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Joint Bone Spine. 2004 Sep;71(5):369-73.

Treatment of lateral epicondylitis: where is the evidence?

Author information

1
Disability Prevention Research and Training Center, 1111 Saint-Charles West, Office 101, Longueuil, Quebec J4K 5G4, Canada. quan.nha.hong@usherbrooke.ca

Abstract

Lateral epicondylitis is the most commonly diagnosed elbow condition and affects about 1-3% of the population at large. It produces a heavy burden of workdays lost and residual impairments. Although many treatment modalities are used, few of them rest on scientific evidence and none has been proven more effective than the others. This paucity of evidence on treatments for lateral epicondylitis may stem from several sources, including the possible self-limiting nature of the condition, the lack of pathophysiological data, the methodological shortcomings of available studies, and the existence of numerous factors influencing the outcome.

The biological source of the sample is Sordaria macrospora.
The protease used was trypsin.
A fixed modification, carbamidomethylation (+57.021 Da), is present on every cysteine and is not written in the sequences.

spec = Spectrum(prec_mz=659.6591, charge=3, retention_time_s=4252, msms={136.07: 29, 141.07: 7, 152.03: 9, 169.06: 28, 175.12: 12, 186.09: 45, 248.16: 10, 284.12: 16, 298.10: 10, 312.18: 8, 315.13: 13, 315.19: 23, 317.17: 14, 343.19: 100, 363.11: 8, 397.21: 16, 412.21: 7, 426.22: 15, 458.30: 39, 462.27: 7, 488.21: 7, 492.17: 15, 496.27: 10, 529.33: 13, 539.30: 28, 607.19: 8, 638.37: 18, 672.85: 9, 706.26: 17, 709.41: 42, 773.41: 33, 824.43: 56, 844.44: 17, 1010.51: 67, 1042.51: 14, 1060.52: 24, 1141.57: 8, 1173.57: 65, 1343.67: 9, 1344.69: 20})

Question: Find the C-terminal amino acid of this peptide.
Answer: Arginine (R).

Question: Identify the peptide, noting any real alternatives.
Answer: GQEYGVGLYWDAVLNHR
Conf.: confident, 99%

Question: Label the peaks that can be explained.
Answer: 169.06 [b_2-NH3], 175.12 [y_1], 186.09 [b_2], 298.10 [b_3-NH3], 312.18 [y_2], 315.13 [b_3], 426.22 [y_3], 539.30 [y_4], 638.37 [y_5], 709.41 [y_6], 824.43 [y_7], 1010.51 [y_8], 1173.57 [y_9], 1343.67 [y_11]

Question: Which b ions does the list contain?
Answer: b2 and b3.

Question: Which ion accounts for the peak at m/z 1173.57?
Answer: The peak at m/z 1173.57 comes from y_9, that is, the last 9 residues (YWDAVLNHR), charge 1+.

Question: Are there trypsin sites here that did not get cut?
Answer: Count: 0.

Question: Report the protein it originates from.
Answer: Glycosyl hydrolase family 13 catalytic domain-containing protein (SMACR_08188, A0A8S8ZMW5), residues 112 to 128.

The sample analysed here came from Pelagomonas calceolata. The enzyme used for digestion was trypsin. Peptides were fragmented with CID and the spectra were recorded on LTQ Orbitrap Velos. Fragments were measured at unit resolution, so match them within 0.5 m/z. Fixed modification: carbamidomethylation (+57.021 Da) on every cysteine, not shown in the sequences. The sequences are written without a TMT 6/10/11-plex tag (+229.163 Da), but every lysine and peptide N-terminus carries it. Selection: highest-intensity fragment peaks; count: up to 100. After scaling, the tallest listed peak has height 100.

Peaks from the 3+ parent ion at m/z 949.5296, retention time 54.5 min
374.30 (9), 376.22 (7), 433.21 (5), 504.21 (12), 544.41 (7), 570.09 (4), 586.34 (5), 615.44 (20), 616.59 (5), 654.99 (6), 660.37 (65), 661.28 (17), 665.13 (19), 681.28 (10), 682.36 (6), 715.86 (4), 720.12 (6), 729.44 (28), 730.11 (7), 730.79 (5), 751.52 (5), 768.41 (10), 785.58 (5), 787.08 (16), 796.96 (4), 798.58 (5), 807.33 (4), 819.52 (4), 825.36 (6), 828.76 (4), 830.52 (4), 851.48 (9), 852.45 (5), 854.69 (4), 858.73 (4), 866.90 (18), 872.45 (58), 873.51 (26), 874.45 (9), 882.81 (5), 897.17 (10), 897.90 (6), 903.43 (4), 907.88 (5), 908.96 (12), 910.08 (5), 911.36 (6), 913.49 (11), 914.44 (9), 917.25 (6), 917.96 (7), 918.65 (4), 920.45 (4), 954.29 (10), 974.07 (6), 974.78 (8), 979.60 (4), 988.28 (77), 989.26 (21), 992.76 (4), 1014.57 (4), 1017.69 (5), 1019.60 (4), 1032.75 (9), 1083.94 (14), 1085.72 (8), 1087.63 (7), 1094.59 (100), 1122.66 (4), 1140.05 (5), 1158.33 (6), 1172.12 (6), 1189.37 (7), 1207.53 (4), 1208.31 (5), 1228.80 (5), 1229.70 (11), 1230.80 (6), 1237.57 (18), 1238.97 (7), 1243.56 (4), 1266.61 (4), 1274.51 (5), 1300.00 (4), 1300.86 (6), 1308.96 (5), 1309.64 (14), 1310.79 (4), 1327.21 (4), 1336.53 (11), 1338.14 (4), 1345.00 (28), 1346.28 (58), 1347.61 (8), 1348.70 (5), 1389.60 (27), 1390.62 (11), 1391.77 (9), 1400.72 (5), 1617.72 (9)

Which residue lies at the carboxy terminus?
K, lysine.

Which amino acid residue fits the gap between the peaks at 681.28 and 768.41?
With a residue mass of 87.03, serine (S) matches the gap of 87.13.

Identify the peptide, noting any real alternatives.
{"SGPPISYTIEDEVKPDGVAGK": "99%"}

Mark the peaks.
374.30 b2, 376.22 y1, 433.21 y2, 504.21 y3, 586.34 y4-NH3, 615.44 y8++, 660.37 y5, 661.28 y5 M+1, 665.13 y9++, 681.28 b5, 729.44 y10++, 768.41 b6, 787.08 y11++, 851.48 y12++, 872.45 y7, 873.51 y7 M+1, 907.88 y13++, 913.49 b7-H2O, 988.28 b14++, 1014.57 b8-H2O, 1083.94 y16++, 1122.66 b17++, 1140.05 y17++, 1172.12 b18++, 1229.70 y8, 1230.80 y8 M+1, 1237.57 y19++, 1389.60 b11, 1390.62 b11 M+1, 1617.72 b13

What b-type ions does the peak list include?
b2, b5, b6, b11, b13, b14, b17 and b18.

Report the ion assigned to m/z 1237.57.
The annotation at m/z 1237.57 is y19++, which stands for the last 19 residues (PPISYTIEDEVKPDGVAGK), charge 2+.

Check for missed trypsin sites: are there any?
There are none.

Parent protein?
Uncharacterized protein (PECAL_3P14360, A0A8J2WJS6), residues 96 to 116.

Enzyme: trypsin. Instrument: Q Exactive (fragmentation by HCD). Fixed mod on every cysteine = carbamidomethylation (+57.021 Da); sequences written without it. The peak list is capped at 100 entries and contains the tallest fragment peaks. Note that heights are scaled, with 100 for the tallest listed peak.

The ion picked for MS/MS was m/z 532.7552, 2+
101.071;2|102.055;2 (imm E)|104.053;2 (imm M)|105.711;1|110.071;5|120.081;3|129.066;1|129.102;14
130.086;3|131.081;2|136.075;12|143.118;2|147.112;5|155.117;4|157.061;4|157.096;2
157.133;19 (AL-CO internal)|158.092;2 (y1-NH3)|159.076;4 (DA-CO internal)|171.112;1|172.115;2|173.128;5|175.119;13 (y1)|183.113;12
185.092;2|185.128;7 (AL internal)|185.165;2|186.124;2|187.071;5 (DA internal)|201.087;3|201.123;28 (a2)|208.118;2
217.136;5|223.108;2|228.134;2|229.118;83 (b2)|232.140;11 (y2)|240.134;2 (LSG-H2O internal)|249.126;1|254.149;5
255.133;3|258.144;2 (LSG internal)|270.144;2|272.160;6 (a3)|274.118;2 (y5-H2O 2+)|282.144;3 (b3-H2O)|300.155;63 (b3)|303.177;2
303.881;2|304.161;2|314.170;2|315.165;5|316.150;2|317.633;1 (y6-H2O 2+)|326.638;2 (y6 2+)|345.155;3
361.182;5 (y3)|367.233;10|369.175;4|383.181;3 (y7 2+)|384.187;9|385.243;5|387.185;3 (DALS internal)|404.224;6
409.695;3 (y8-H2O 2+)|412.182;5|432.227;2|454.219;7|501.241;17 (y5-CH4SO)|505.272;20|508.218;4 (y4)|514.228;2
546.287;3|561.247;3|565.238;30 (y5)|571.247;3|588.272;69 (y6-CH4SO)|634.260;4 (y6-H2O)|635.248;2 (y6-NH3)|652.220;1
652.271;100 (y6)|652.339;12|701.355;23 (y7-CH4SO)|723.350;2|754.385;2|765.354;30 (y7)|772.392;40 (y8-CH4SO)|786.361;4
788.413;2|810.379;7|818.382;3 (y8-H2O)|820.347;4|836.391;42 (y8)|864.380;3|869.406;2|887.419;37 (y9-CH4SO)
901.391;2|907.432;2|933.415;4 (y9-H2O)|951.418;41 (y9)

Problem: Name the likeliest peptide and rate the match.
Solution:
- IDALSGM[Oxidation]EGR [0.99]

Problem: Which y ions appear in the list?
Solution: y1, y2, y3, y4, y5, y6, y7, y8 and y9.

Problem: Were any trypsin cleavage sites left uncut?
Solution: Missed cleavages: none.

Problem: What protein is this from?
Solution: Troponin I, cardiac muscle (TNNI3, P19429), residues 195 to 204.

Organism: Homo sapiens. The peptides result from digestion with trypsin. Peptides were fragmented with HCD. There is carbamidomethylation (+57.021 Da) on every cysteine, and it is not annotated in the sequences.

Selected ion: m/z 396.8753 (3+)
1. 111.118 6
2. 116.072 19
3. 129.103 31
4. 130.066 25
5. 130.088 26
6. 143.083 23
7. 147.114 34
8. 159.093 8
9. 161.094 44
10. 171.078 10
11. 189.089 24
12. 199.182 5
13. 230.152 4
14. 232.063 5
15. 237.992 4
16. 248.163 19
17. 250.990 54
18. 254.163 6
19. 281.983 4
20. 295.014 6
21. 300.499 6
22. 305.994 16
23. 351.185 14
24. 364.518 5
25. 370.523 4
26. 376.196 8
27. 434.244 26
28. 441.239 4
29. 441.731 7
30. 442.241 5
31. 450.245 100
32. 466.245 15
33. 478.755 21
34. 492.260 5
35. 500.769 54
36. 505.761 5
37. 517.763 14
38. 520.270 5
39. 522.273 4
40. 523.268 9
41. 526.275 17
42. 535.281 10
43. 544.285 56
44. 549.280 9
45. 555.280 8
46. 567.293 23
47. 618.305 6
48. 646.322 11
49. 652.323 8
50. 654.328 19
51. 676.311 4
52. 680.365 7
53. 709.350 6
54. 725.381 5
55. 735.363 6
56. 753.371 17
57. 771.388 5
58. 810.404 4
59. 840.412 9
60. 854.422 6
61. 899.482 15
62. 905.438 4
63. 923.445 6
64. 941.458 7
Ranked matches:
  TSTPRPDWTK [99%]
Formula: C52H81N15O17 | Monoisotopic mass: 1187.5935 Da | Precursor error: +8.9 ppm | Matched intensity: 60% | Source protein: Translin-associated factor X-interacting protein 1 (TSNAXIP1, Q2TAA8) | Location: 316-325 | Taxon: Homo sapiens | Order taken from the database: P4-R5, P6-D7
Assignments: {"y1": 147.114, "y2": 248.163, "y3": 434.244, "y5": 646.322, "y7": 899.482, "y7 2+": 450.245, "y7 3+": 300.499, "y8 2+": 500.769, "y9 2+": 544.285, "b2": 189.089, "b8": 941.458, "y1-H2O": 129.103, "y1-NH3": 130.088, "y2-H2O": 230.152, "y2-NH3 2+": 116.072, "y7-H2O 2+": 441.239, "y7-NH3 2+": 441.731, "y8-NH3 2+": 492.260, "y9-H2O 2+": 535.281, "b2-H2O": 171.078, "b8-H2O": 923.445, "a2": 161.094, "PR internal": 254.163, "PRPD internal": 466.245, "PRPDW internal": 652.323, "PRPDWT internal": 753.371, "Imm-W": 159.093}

PMID:
15474386
DOI:
10.1016/j.jbspin.2003.05.002
[Indexed for MEDLINE]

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